The first two films introduce us to Sarah as she repeatedly fights her way out of situations created and controlled by men. When we meet her at 19, she waitresses, lives with her roommate, and goes out on weekends. She’s light-hearted and independent, driving a scooter (at night) and taking herself out for pizza when a date stands her up. Then she is stalked by two obsessed, heavily armed men. One eventually proves himself to be correct about future technology and, by extension, likely her role in an impending apocalypse. The other eventually proves himself to be a cyborg and murders her mother, roommate, women who precede her in the phone book, and dozens of bystanders and peers in his relentless attempt to eliminate her.

The first man is Kyle Reese. He protects her, trains her, and motivates her to fight. He is the angel who tells her she will bear a son, who will save mankind. He is the love of her life and, impossibly, the father of her child. And after his death, Terminator 2 shows her institutionalized and gaslit by those who had once rushed to help her. In an asylum, she is beaten, tased, sexually assaulted, disbelieved, and prevented from seeing her 10-year-old son. Sarah was incarcerated because she tried to destroy the technology that would lead to Skynet and thus to Judgment Day itself. Her attempt to prevent a nuclear apocalypse that would kill three billion people ended with her child being placed into foster care and Sarah being labeled criminally insane.

This was a profoundly dramatic arc that stunned me as a young woman and resonated more personally once I became a parent. When Terminator 2 played in theaters, I remember my own mother remarking on Sarah’s breathtaking shift to a physically sculpted, shrewd, tactical genius. Now 26 years later, I read the character’s creator deem Sarah a terrible mother, crazy, and complicated. This take confirms that Sarah always had the capacity to become greater than Cameron knew.¹

Going in, the expectation is always that the mother of the resistance leader will do everything within her power to ensure the continued safety of her child. And in each Cameron-helmed movie, she does. In Terminator 2, ten years after the events of the first film, Sarah is a single mother turned ballistics expert who understands the tech and has tuned her body as a soldier. We learn through John’s exposition that before she was arrested and institutionalized, she spent his life teaching him to survive by any means necessary, brokered primarily through relationships with men who can provide security and pass along valuable skills. We see her briefly partner with a Terminator who proves that he can provide that same protection and assistance.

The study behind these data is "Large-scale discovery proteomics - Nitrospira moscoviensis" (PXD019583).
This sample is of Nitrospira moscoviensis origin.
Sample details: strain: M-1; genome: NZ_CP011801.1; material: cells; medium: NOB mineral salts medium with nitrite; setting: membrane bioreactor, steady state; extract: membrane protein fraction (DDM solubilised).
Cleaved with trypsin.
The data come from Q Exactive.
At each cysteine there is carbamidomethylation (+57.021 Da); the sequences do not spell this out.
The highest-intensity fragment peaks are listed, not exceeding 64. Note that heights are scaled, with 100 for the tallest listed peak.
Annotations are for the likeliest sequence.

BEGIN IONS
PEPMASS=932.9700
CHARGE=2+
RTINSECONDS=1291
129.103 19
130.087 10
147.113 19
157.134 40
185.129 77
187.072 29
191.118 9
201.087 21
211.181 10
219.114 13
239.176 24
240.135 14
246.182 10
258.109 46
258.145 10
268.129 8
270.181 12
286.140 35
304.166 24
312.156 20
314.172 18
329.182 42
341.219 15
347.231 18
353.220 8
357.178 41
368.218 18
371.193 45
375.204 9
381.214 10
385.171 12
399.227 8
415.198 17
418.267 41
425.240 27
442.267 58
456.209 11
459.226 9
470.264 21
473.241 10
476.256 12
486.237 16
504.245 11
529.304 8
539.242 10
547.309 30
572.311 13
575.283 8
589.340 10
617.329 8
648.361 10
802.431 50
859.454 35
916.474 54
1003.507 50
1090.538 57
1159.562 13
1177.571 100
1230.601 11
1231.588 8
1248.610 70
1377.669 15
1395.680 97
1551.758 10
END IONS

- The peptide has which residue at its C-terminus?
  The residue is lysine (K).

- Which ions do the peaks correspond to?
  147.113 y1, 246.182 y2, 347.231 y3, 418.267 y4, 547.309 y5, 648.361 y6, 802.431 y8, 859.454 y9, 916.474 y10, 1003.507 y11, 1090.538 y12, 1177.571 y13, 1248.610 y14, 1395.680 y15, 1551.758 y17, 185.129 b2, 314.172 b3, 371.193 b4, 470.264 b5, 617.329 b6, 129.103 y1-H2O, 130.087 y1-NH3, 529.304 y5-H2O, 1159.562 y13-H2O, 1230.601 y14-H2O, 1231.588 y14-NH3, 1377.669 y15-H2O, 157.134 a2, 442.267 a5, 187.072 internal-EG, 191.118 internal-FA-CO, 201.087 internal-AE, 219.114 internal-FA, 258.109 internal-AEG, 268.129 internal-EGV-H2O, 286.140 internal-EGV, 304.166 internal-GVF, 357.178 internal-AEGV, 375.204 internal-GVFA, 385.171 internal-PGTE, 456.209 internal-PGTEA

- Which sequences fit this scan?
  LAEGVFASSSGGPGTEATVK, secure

In the alternate ending to Terminator 2, her efforts are enough. She prevents Judgment Day with the help of John, a Terminator, and Miles Dyson (the empathetic architect of the tech in question), and lives to old age. But the cinematic ending is more ominous. The third film shows a different world: one where Sarah dies from leukemia after seeing the anticipated date of Judgment Day pass without incident, not knowing that doomsday would still occur years later. And the farther future of Terminator: Salvation features John at war with machines despite it all, with no specifics on how or when Sarah died.

But we are not left with Sarah’s health only as a footnote. The series The Sarah Connor Chronicles shows her living as a woman who knows she may have a terminal illness, traveling forward in time with her son to destroy a perpetually nascent Skynet before it comes online and within her life expectancy. Here, we get to witness Sarah parenting a teenage John, trying to give him stability while protecting him and every human on Earth from extinction. We see her and John work together, believe each other, and love each other. And while previous works focused on Sarah’s devotion to John above all else—including her own well-being—in the series we see her also grapple with the fact that, for all her strength, savvy, and determination, she might be dying.

In every version, Sarah strives to maintain her humanity. In Terminator 2, she plans to kill Miles Dyson, almost perpetuating the violence that has defined her adulthood: a preemptive strike against an oblivious player in a future war. But instead, she convinces him of his role in an otherwise unforeseeable calamity, providing them both with a measure of redemption. Sarah is for the first time believed, understood, and aided by someone in a position of power; and Miles sacrifices his greatest achievement and his life to save multitudes. The Sarah Connor Chronicles, then, presents Sarah fighting to maintain her son’s innocence so that he can live without ever having to kill.